Spray painters are among those who run a greater risk of adult-onset asthma, according to the study. (Photo: Colourbox)

Plumbers and hairdressers share asthma threat

Plumbers, hairdressers and painters risk developing asthma from the chemicals they encounter, despite regulations for protective gear and other safeguards.

It’s been known a very long time that exposure to dust from coal and asbestos or from paint and cleaning fluid fumes are occupational hazards.

The first work environment regulations in Norway were enacted in the 1800s when children were toiling in match factories. Now of course, Norway’s Work Environment Act stipulates that employers are responsible for ensuring that work with hazardous substances does not pose health risks for employees − for instance workers must be provided with protective gear and equipment.

Despite such safeguards, a charting of workers in Northern  Europe – including Norway – shows that the risk of contracting asthma is still large in some lines of work.

Among those studied, a whopping 14 percent of the asthma cases among men and seven percent of the cases among women could be attributed to work-related dangers.

Quadruple risk for plumbers
One of the jobs that increased the asthma statistics for women was hair styling. (Photo: Istockphoto)

Upwards of 13,000 persons participated in the study, which ran two decades, from 1980 to 2000.  It was conducted in Norway, Sweden, Denmark, Iceland and Estonia. Among these, 429 persons had adult-onset asthma.

This amounted to averages of 1.3 cases per 1000 males and 2.4 cases per 1000 females in these countries.

The Swedish researchers divided up the participants according to gender and job type. The groups with the biggest risk of occupation-related asthma were male spray painters and male plumbers.

Plumbers work a lot with new types of adhesives such as artificial resins and also with spray foam insulation. Their risk of developing work-related asthma was four times higher than the control group’s.

The control group consisted of teachers, office secretaries and others who do not ordinarily encounter dangerous substances at work.

Spray paint includes diisocyanates, which are also found in sealants and grouts, paints and foam rubber. Diisocyanates irritate the respiratory system and one variety is classified as carcinogenic. 

When compared to the control group, spray painters had seven-and-a-half times the risk of getting asthma.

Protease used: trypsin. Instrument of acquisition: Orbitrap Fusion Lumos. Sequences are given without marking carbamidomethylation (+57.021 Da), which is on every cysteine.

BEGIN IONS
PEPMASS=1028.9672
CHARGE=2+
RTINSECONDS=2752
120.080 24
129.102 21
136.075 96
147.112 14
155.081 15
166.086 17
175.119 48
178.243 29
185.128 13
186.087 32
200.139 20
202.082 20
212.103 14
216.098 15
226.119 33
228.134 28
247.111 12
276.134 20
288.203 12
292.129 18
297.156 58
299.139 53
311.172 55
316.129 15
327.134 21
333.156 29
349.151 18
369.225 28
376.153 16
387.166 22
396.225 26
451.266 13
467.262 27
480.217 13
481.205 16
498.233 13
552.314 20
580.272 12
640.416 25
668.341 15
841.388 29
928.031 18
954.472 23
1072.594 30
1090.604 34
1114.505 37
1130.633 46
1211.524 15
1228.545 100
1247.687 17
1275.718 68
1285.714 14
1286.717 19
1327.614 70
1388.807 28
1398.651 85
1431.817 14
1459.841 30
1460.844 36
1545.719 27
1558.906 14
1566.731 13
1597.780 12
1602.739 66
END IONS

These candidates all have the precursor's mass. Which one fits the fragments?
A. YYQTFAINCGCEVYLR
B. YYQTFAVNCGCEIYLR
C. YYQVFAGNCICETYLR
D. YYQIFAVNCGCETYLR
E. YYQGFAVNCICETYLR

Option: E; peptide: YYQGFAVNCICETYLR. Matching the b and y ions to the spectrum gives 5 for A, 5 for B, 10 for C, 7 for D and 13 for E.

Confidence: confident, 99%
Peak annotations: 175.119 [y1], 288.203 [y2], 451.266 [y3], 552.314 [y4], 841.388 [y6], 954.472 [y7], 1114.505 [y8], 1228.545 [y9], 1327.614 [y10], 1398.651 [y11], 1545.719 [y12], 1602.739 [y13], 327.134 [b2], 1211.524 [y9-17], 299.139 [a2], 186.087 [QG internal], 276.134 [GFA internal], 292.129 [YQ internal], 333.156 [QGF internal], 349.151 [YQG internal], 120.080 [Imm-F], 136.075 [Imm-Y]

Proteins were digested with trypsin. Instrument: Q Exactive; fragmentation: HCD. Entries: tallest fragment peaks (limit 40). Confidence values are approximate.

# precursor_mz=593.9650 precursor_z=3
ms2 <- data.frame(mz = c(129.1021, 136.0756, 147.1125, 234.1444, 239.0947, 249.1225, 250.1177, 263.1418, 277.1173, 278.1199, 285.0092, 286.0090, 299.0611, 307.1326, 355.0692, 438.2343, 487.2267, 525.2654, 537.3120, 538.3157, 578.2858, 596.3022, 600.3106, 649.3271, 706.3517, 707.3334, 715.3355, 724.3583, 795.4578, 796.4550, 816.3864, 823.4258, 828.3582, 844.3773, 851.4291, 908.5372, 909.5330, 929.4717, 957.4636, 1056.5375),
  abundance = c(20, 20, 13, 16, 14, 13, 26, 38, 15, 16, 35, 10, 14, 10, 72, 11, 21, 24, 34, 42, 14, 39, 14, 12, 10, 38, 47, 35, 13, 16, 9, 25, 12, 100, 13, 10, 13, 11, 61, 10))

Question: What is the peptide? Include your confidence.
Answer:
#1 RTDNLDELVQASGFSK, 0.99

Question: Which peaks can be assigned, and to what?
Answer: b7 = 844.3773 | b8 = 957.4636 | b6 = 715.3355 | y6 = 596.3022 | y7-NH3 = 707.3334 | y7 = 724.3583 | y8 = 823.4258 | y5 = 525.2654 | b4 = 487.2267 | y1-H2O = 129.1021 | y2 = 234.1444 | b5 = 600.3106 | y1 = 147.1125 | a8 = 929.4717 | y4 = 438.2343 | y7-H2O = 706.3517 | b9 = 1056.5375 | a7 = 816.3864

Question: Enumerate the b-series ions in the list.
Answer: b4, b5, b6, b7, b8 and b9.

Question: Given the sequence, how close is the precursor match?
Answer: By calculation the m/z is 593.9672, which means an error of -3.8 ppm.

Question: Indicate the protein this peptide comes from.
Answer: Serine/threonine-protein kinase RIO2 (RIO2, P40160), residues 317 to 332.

Among female workers the riskiest jobs in an asthma context were cleaners and hairdressers. Their daily work involves chemicals such as strong detergents and hair dyes. 

Not differentiated by country

According to the Norwegian Labour Inspection Authority, about 100 cases of work-related asthma are reported in Norway annually. However, the government watchdogs think the problem is under-reported – not everyone is open about getting an asthma diagnosis.

The researchers have not made a comparative analysis of occupational-related asthma risks by country.

This means that a lack of worker protection in a given country could be raising the asthma risk there and also increasing the overall average.

But they have controlled whether the persons in the study had a history of hay fever before joining the work force. Hay fever increases the hazard of contracting asthma.

“If we look at the participants who did not previously have an elevated risk of becoming asthmatic, we see that risk increasing among those exposed to artificial resins and diisocyanates,” says the main author of the study, Linnea Lillienberg of Sahlgrenska Academy in Gothenburg.

Confirming and detailing previous findings

The new study reinforces the results of an article from 2009, also from Gothenburg. It concluded that work-induced asthma is probably responsible for five to 15 percent of all new cases of asthma among adults.

This study, however, had been based on an analysis of several earlier studies and it did not discern among different lines of work. 

“A proactive approach to preventing adult-onset asthma induced by workplace requires knowing which substances on the job are increasing risks of the disease, and which occupations are linked to extra high risks,” asserts Lillienberg.


Read the Norwegian version of this article at forskning.no

Translated by: Glenn Ostling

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